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working homes and painted pavements: The Meaning and Use of Space in Home Based Enterprises in Surabaya, Indonesia

Part 1 Dissertation 2000
Wendy Bishop
Newcastle University | UK
Wendy Bishop

A dissertation submitted as part of the examination for the degree of BArch
University of Newcastle Upon Tyne
January 2000

ABSTRACT (352 words)

Throughout the world, many people use their homes for income-generation as well as for residential needs. These Home Based Enterprises (HBE's) play an important economic role in developing countries in particular. Although the domestic environment has been extensively analysed, the social and spatial implications of working in the home has often been overlooked.

This dissertation provides a complementary study to a research project currently being conducted by the Centre for Architectural Research and Development Overseas (CARDO) at the University of Newcastle Upon Tyne, comparing the effects of HBE's on the residential environment in the cities of four developing countries. To augment this more quantitative study this dissertation looks at the qualitative aspects of the home and HBE in one of these sites, a kampung (urban neighbourhood) in Surabaya, Indonesia. A two month period of participant observation was conducted, living with a local family, and using my fluency in Bahasa Indonesia (the national language) to directly engage with HBE owners and the general community. Through the use of recorded conversations and first-hand experiences, as well as sketches, plans and photographs, this dissertation records the vitality and complexity of the kampung's physical and social environment and explores how this is intertwined with economic concerns. The flowers painted on the pavements in Banyu Urip, Surabaya, Indonesia, are part of a rich layering of meanings and uses that both separate and integrate the working realm with that of the household, and the individual home with the community.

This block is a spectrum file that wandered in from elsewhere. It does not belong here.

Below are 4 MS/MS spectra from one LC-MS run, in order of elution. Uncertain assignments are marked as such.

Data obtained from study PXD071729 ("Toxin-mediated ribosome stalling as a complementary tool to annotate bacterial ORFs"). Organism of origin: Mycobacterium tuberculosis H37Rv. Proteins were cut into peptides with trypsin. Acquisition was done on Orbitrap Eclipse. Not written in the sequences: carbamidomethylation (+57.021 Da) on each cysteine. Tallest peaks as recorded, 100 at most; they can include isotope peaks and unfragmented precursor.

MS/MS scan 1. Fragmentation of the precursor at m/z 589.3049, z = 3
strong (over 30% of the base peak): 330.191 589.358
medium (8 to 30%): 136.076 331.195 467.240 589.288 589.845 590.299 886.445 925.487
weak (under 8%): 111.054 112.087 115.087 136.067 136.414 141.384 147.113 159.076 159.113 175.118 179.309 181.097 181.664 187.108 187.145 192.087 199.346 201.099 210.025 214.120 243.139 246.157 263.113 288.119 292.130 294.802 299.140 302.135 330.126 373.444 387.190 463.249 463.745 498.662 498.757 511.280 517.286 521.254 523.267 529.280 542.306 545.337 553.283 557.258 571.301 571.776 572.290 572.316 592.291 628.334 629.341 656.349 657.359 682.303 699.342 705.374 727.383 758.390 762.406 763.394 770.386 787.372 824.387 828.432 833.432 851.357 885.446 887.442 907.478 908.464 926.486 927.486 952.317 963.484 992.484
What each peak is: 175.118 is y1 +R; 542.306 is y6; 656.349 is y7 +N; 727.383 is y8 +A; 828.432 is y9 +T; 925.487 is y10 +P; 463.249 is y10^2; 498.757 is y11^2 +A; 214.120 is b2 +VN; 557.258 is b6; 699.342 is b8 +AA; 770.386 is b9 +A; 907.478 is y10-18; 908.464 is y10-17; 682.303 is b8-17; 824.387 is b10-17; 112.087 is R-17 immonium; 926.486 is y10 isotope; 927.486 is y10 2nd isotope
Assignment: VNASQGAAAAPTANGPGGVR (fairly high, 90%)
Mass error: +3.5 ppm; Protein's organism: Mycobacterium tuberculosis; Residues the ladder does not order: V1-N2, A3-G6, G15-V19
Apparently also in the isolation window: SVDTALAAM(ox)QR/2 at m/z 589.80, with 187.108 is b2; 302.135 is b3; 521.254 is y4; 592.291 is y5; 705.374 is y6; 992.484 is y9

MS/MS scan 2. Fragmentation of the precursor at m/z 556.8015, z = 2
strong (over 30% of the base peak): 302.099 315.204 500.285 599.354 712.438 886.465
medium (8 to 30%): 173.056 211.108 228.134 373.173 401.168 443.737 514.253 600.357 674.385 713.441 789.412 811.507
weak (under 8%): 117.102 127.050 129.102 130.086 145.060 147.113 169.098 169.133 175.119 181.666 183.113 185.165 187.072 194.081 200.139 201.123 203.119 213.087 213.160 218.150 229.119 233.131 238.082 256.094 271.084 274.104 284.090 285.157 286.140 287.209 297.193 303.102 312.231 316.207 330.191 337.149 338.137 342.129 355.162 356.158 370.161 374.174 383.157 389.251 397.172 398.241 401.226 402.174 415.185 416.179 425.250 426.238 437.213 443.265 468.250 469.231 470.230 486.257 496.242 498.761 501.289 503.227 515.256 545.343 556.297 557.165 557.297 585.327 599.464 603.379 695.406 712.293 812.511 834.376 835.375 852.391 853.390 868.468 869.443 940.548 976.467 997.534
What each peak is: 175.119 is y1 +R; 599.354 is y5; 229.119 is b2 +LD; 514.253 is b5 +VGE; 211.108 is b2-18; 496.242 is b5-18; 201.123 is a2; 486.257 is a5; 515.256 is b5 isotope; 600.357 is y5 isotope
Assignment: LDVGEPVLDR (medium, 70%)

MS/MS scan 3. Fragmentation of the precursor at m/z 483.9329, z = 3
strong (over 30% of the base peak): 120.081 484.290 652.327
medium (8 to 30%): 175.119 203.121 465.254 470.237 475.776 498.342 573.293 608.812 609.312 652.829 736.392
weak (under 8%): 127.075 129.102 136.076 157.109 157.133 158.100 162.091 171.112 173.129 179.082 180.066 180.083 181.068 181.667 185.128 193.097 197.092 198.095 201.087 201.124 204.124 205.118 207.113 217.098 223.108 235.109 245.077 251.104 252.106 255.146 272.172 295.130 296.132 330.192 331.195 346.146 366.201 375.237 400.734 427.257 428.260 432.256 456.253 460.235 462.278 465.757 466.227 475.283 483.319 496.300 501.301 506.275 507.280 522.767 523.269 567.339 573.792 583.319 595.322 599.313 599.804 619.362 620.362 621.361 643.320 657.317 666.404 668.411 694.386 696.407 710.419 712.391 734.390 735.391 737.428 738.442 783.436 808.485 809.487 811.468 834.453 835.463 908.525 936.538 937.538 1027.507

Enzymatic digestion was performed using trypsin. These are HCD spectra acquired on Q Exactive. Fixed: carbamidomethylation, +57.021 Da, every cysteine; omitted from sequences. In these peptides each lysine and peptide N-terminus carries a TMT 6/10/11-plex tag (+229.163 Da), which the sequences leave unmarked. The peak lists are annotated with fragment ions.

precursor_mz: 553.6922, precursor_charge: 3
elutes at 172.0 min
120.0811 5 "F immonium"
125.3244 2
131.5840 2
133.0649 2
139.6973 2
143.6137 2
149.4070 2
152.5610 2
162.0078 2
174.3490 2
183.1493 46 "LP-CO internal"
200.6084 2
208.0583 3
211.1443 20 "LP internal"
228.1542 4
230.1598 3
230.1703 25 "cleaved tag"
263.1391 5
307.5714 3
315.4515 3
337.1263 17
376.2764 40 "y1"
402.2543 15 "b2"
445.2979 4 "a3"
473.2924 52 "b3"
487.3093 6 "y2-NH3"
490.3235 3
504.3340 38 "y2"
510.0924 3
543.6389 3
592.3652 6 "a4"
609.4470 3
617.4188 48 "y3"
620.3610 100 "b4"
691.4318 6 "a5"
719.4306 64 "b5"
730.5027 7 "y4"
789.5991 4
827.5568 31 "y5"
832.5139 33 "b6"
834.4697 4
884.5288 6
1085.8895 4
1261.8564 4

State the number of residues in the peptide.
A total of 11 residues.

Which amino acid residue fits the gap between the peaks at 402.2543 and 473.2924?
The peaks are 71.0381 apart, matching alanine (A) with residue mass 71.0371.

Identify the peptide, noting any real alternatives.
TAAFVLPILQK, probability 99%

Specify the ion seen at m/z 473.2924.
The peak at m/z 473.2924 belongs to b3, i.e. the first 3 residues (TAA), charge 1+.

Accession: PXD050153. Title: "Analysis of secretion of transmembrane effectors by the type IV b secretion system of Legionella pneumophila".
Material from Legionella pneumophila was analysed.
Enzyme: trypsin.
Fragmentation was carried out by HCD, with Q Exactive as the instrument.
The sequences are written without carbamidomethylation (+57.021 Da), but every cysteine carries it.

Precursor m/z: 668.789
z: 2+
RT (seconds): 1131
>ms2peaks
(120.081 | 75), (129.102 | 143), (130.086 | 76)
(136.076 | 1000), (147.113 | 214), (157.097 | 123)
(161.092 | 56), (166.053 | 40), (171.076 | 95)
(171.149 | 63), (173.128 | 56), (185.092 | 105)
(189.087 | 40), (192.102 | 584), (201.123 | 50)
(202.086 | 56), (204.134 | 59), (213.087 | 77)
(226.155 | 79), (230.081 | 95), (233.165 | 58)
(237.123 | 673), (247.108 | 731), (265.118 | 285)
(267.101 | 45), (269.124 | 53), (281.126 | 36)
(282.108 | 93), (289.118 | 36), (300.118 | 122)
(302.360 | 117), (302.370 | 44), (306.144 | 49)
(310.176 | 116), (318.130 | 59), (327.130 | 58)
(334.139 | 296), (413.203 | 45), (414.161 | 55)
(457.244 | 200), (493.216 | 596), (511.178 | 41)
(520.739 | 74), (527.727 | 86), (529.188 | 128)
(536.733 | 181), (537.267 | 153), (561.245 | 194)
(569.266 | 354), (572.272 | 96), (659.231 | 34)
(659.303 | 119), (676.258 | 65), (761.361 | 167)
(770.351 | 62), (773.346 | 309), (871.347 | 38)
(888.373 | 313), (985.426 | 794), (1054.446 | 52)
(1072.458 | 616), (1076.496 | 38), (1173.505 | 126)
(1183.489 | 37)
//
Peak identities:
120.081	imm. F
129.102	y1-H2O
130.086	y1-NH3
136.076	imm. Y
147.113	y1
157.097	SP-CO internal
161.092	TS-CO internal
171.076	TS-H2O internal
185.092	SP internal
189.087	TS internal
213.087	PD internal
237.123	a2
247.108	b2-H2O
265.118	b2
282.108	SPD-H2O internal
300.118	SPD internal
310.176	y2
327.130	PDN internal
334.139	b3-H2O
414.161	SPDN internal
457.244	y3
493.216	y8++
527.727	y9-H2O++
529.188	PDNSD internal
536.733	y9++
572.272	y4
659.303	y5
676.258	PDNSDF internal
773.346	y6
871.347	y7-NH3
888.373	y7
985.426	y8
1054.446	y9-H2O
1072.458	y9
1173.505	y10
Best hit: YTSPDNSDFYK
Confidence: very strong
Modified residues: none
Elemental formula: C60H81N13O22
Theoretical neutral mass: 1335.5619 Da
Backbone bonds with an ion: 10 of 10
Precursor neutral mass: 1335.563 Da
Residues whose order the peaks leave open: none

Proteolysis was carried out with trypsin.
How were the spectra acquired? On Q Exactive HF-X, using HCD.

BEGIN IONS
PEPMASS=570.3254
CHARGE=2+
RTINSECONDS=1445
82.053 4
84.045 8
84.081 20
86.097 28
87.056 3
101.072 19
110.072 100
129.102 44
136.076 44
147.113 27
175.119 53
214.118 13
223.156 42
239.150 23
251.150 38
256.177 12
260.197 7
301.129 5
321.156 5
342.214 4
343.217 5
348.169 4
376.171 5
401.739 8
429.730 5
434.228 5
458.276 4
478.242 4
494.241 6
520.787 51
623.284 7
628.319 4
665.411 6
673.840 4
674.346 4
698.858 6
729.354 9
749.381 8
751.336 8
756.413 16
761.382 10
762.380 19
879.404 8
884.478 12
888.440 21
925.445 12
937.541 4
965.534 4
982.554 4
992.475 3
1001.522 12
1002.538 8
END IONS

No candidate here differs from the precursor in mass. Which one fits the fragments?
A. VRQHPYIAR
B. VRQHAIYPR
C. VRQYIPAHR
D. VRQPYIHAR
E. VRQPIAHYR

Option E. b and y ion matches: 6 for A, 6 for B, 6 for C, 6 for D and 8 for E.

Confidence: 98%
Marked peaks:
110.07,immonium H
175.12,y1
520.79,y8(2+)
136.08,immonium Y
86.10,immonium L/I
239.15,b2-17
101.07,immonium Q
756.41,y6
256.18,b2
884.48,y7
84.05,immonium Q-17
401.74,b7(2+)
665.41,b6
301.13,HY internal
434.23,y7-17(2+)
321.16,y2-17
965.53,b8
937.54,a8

When dealing with architecture at this micro level of low-income households, preconceived notions of domestic space, as distinct from working space, are called into question and we are forced to rethink the analysis of these spaces in terms of the fundamental links between behaviour and the built environment. Social and spatial relationshgips within the kampung are examined, using the concept of boundary, as manifested in space, time and activity, to see how such relationships are manipulated. The multi-layered meanings associated with the overlapping uses are, it is argued, integral to a greater understanding of housing in this context and to a more holistic approach to architectural design in general.

Wendy Bishop

This is a fascinating anthropological study of home and neighbourhood. It is a thoughtful piece, full of fresh insights and diligently set in a broader context. The student has done a considerable amount of personal primary research, but despite her focus on the importance of everyday living in a foreign context, and evident empathy with the subject, has not allowed her objective judgement to be clouded. Her research methodology is sound and the material is given a sound theoretical grounding. It is a delight to read and beautifully presented.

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